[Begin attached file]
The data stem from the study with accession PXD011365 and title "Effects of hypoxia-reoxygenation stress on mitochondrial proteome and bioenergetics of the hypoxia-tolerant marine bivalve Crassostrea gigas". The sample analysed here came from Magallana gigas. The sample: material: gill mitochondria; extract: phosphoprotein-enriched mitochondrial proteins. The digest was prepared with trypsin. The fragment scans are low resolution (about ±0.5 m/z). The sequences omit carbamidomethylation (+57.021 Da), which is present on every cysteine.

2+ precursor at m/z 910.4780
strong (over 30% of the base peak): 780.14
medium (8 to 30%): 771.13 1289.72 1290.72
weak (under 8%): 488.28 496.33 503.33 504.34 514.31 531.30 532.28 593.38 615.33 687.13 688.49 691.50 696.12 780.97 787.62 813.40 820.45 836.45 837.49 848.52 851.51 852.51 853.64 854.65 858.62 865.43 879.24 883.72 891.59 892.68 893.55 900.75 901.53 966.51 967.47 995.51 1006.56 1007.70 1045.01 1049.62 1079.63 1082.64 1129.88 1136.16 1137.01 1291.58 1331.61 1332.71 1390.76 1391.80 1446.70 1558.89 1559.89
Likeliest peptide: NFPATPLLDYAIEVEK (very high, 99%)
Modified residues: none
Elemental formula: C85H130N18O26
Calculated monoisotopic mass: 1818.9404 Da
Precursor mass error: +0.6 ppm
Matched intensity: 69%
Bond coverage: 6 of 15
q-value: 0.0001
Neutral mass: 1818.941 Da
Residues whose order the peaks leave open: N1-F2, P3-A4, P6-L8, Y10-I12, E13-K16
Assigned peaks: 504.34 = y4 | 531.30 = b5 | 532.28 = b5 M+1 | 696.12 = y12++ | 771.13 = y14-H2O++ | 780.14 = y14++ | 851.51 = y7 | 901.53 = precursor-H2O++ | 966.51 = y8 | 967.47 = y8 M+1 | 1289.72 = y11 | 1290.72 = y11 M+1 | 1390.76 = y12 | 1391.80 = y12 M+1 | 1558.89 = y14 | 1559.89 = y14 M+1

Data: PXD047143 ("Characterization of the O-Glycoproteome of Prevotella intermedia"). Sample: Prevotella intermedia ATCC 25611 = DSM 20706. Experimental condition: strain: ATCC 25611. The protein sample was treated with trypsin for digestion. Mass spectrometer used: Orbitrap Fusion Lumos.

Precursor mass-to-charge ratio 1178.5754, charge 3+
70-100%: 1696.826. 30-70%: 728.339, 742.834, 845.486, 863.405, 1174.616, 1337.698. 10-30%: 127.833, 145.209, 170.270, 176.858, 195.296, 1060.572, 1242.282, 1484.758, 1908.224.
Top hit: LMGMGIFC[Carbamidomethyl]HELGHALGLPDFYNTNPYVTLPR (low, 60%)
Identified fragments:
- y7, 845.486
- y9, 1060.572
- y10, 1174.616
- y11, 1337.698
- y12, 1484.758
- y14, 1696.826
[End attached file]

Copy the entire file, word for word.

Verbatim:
The data stem from the study with accession PXD011365 and title "Effects of hypoxia-reoxygenation stress on mitochondrial proteome and bioenergetics of the hypoxia-tolerant marine bivalve Crassostrea gigas". The sample analysed here came from Magallana gigas. The sample: material: gill mitochondria; extract: phosphoprotein-enriched mitochondrial proteins. The digest was prepared with trypsin. The fragment scans are low resolution (about ±0.5 m/z). The sequences omit carbamidomethylation (+57.021 Da), which is present on every cysteine.

2+ precursor at m/z 910.4780
strong (over 30% of the base peak): 780.14
medium (8 to 30%): 771.13 1289.72 1290.72
weak (under 8%): 488.28 496.33 503.33 504.34 514.31 531.30 532.28 593.38 615.33 687.13 688.49 691.50 696.12 780.97 787.62 813.40 820.45 836.45 837.49 848.52 851.51 852.51 853.64 854.65 858.62 865.43 879.24 883.72 891.59 892.68 893.55 900.75 901.53 966.51 967.47 995.51 1006.56 1007.70 1045.01 1049.62 1079.63 1082.64 1129.88 1136.16 1137.01 1291.58 1331.61 1332.71 1390.76 1391.80 1446.70 1558.89 1559.89
Likeliest peptide: NFPATPLLDYAIEVEK (very high, 99%)
Modified residues: none
Elemental formula: C85H130N18O26
Calculated monoisotopic mass: 1818.9404 Da
Precursor mass error: +0.6 ppm
Matched intensity: 69%
Bond coverage: 6 of 15
q-value: 0.0001
Neutral mass: 1818.941 Da
Residues whose order the peaks leave open: N1-F2, P3-A4, P6-L8, Y10-I12, E13-K16
Assigned peaks: 504.34 = y4 | 531.30 = b5 | 532.28 = b5 M+1 | 696.12 = y12++ | 771.13 = y14-H2O++ | 780.14 = y14++ | 851.51 = y7 | 901.53 = precursor-H2O++ | 966.51 = y8 | 967.47 = y8 M+1 | 1289.72 = y11 | 1290.72 = y11 M+1 | 1390.76 = y12 | 1391.80 = y12 M+1 | 1558.89 = y14 | 1559.89 = y14 M+1

Data: PXD047143 ("Characterization of the O-Glycoproteome of Prevotella intermedia"). Sample: Prevotella intermedia ATCC 25611 = DSM 20706. Experimental condition: strain: ATCC 25611. The protein sample was treated with trypsin for digestion. Mass spectrometer used: Orbitrap Fusion Lumos.

Precursor mass-to-charge ratio 1178.5754, charge 3+
70-100%: 1696.826. 30-70%: 728.339, 742.834, 845.486, 863.405, 1174.616, 1337.698. 10-30%: 127.833, 145.209, 170.270, 176.858, 195.296, 1060.572, 1242.282, 1484.758, 1908.224.
Top hit: LMGMGIFC[Carbamidomethyl]HELGHALGLPDFYNTNPYVTLPR (low, 60%)
Identified fragments:
- y7, 845.486
- y9, 1060.572
- y10, 1174.616
- y11, 1337.698
- y12, 1484.758
- y14, 1696.826